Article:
Experts are warning potato growers and buyers not to apply Chlorpropham (CIPC) at 2020 store loading, as they will face a high risk of not being able to sell the crop.
CIPC was previously used on more than 90 per cent of the circa 3.5 million tonnes of potatoes stored in Britain, but its approval for use was withdrawn by the European Commission on 8th January.
A maximum ‘use-up’ period of nine months was set by the EU – meaning the last possible use-up date is the 8th October – but member states can choose their own date within that period. The UK has confirmed its official use-up date as the 8th October, which falls during the very early stages of potato store loading in a typical season.
Dr Mike Storey, chair of the Potato Industry CIPC Stewardship Group (PICSG), warned that some businesses are at risk of crops not passing inspection if they have not been monitoring technical messages.
He explained: “This will become an issue at the point at which the Maximum Residue Level (MRL) of CIPC allowable on potatoes for human consumption, which is currently 10 parts per million (ppm), drops to a new temporary MRL (tMRL). We think this will happen before the 2020 harvest comes out of store.
“We don’t yet know the tMRL rate, although AHDB has been part of a Europe-wide effort to submit data from commercial stores to inform this,” he added. “We know where we hope it will be, and it is at a level that will be achievable if you’re using stores that have previously used CIPC, as long as cleaning guidelines are followed – but if you apply CIPC to crop this year it will not pass an inspection.”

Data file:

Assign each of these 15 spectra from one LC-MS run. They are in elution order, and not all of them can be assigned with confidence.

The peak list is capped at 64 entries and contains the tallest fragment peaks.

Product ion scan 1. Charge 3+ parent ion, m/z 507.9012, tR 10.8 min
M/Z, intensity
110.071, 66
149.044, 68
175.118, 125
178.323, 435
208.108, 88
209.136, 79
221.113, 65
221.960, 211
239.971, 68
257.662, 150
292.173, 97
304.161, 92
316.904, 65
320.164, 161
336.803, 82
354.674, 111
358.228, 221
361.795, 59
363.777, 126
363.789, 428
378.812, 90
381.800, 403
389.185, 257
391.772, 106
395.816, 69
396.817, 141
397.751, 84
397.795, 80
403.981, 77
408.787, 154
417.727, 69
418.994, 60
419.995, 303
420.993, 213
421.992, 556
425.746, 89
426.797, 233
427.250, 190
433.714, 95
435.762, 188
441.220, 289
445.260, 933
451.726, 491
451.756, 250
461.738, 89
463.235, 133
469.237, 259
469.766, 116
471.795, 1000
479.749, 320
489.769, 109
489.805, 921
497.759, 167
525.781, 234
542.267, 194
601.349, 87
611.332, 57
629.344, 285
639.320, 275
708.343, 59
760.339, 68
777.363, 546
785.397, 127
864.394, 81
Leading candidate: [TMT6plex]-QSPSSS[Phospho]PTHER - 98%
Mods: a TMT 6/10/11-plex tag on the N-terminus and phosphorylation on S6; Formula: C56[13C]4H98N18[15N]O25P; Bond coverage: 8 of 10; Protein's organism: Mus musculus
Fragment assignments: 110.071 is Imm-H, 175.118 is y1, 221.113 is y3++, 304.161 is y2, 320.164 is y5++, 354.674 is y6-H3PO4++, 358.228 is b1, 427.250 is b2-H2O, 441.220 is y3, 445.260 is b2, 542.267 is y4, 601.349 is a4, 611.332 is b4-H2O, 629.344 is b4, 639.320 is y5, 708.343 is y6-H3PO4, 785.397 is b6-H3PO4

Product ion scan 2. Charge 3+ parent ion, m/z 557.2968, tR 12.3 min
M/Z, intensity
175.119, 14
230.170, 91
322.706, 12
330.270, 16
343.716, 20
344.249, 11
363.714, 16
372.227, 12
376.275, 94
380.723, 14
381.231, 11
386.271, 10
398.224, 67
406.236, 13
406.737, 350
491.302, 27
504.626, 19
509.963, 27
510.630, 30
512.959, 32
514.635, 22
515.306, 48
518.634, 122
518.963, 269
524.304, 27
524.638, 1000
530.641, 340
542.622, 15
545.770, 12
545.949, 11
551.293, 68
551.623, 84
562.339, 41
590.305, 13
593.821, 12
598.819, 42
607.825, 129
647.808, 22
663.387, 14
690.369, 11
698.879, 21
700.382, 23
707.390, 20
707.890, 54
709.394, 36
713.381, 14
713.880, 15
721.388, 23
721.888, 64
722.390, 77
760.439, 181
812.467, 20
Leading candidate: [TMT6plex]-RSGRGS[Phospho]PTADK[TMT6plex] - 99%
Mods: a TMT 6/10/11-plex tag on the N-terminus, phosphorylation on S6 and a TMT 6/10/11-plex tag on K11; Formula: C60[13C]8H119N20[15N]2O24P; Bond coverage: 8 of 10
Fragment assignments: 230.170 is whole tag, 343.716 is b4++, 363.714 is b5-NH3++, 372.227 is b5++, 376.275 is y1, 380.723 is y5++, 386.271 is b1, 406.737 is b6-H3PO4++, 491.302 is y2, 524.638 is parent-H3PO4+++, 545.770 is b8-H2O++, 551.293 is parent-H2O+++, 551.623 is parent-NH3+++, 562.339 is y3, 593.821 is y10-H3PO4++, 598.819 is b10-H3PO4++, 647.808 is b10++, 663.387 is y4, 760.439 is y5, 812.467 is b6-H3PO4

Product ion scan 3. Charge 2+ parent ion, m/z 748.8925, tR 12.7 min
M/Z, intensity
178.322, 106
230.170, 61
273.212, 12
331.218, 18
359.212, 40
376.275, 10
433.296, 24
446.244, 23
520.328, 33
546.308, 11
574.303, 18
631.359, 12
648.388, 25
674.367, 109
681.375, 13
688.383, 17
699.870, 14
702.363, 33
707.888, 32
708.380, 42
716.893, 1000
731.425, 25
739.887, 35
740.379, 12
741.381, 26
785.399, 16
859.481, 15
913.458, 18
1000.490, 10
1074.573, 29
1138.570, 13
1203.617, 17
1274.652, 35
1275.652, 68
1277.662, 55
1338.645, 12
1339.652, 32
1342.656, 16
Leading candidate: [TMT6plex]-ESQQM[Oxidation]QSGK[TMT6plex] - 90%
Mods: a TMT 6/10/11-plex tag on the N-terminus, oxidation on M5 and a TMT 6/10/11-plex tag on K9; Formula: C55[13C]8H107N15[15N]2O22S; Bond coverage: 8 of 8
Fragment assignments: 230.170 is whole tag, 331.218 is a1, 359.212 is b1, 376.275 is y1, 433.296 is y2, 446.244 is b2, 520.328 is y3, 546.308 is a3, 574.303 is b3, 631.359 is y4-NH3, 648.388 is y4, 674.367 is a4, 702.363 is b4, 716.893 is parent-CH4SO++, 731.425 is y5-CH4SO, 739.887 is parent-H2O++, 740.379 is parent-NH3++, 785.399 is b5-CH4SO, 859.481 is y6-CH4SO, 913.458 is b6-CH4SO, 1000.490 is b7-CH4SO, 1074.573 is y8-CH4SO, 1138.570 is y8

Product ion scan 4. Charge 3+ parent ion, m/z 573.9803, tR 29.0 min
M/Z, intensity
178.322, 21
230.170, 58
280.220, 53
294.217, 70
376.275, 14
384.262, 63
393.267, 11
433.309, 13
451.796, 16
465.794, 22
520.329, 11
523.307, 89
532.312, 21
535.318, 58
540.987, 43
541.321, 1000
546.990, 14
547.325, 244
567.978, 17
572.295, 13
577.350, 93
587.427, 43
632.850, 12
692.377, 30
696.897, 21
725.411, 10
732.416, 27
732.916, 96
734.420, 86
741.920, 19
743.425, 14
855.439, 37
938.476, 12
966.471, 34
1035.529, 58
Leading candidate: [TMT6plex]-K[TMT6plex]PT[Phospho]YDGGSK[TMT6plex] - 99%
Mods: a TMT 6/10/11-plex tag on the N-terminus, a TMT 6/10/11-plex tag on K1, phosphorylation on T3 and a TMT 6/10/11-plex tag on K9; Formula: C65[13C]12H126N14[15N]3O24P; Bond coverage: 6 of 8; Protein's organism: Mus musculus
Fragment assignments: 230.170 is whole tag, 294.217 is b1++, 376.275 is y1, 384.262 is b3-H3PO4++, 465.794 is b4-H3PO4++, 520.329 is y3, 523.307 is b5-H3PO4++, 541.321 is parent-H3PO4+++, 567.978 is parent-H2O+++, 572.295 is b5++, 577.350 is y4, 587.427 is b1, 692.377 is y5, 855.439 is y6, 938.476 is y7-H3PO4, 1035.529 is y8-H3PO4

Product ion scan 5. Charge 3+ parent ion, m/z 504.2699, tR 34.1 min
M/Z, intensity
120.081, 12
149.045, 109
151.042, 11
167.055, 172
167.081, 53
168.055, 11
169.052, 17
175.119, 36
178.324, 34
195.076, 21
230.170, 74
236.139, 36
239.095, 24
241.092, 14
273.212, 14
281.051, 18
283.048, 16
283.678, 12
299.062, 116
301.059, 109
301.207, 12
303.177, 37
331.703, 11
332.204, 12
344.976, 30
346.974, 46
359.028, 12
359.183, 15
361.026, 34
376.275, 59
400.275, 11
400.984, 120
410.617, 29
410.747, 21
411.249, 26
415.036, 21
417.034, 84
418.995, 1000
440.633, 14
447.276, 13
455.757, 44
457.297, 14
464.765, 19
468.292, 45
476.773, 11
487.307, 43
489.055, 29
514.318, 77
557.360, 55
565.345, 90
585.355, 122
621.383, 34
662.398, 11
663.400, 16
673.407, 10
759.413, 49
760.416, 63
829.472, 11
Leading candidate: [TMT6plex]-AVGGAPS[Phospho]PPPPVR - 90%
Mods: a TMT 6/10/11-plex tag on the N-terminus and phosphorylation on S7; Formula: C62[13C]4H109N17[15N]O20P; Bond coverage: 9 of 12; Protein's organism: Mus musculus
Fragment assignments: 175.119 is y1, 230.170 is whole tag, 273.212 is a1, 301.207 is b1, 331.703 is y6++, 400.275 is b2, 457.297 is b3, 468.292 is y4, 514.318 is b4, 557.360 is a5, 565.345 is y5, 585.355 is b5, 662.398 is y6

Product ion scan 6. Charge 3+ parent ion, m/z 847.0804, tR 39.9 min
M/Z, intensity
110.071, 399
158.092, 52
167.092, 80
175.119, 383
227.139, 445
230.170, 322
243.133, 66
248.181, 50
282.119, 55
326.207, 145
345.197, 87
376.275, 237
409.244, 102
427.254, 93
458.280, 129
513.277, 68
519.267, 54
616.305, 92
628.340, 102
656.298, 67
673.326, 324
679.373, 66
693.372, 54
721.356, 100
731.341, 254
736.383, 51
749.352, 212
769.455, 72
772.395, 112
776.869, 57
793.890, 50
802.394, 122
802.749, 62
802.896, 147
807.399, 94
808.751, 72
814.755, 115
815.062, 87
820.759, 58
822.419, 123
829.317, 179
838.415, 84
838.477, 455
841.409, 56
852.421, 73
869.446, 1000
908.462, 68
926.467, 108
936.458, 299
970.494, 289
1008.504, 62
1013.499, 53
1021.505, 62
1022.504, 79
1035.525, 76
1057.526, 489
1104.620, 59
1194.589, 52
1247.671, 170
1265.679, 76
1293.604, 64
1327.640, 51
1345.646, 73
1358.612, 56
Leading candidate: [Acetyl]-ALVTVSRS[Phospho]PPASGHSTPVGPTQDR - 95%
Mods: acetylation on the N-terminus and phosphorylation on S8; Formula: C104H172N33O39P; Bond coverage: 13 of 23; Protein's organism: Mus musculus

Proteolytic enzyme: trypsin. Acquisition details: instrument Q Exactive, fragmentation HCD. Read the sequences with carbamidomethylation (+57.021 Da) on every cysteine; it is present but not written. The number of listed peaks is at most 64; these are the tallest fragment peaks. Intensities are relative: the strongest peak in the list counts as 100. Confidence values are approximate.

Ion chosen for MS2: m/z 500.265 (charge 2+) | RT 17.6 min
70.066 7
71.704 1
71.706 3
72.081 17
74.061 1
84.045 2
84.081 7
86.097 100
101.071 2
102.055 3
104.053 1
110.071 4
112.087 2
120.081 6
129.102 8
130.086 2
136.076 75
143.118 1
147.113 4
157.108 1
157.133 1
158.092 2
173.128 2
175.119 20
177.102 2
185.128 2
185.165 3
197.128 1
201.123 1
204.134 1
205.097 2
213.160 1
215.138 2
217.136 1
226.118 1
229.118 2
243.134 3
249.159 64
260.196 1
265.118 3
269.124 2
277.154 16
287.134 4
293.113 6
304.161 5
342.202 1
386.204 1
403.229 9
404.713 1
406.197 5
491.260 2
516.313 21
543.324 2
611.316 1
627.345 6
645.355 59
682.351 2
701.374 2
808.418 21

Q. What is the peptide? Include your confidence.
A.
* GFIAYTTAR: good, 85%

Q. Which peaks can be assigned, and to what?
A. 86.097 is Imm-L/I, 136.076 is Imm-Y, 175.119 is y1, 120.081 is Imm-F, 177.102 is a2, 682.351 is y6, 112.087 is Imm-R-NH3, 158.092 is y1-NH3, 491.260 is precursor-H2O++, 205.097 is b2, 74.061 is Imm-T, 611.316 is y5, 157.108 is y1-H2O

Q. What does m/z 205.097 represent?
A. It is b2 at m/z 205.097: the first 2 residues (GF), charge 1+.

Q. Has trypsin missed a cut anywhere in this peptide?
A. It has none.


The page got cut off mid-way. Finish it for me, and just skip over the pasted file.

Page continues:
Some countries, including Belgium, have eliminated this risk by bringing the use-up date forward to June.
AHDB’s head of crop storage research Adrian Cunnington said he believes many growers are aware that 2019 was the last harvest that could be treated with CIPC. However, he added that they are still receiving “worrying reports” that some producers are not fully aware of the changes.
“Any grower who applies CIPC in autumn 2020 is at high risk of being unable to sell that crop,” Mr Cunningham added. “Our message is quite simple when it comes to CIPC at 2020 store loading – if you fog them, you can’t flog them.”
AHDB’s online storage hub has information on alternative products and it is also offering free one-to-one potato store visits through its new Storage Network.